5 ideas of how to bring German to life in the classroom

Paradoxically, being at home for twelve months has made the world more accessible for those students, who have access to a solid internet connection. Virtual field trips, virtual concerts and museum visits have opened the doors of possibility for intercultural understanding. Nowhere is this more relevant than in the language classroom, where an insight into culture so often piques curiosity and heightens motivation. Many of the Zoomers that we are currently working with are sophisticated, passionate, socially aware beings. They are collaborative, forward looking and cooperative. 

How, as teachers, we can awaken our students’ curiosity and passion, easing our students away from screens and back into vibrant social exchange, all the while, at times, attempting to harness their highly developed digital knowledge?

Here are five simple ideas to bring German back to life in the classroom.

1. Go for zany content

In Echt, we tried very hard to move away from the tired and ordinary. Students like quirkiness.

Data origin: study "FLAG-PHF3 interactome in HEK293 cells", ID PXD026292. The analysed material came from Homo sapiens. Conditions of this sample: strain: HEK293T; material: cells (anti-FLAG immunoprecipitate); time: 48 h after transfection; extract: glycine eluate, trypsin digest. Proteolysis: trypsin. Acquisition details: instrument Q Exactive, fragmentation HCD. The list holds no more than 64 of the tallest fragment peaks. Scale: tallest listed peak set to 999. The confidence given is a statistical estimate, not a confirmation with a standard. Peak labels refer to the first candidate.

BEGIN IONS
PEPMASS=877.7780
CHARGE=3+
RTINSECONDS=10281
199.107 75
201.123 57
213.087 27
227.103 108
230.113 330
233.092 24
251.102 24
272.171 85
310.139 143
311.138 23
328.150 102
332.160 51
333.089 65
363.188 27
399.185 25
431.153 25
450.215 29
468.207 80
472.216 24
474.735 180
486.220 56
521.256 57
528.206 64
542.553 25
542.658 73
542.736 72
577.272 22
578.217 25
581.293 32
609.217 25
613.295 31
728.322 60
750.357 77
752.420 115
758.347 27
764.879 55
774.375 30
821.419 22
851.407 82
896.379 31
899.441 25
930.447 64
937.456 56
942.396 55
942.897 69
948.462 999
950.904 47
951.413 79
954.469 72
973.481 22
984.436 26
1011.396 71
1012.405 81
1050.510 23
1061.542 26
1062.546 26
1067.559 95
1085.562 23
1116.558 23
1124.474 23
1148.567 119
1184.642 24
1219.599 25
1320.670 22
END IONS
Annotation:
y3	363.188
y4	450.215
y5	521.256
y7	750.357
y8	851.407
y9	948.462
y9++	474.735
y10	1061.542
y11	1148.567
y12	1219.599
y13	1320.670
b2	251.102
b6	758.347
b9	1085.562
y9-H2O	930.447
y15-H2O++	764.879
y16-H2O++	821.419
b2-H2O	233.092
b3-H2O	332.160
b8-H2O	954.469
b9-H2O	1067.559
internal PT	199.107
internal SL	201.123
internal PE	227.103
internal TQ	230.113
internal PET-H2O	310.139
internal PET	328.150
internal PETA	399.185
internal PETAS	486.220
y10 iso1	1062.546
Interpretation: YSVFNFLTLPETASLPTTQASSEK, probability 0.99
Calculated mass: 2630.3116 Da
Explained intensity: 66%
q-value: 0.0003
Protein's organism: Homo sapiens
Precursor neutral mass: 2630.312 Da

German speaking countries offer a plethora of ‘off the wall’ culture, (literally). Victor Ash’s Astronaut/Cosmonaut for example, in Berlin-Kreuzberg.

A simple image makes for questions in German at any level.

Beginners: colour, number, opinion.

Preparation for the GCSE oral exam: Was siehst du auf dem Foto?

Wie findest du diese Figur?

Möchtest du in diesem Gebäude wohnen?


Warum nicht?

A level: Deiner Meinung nach, was bedeutet diese Kunstwerk?

Warum dieser Titel?

Welche Rolle spielt Kunst im Leben von Jugendlichen in Deutschland, Österreich oder der Schweiz?

2 Go on a virtual journey!

Embark on a research project culminating in short video presentations. Having been confined, people are longing to travel. One way to get students out of their confinement mindset is to have them look beyond their day to day.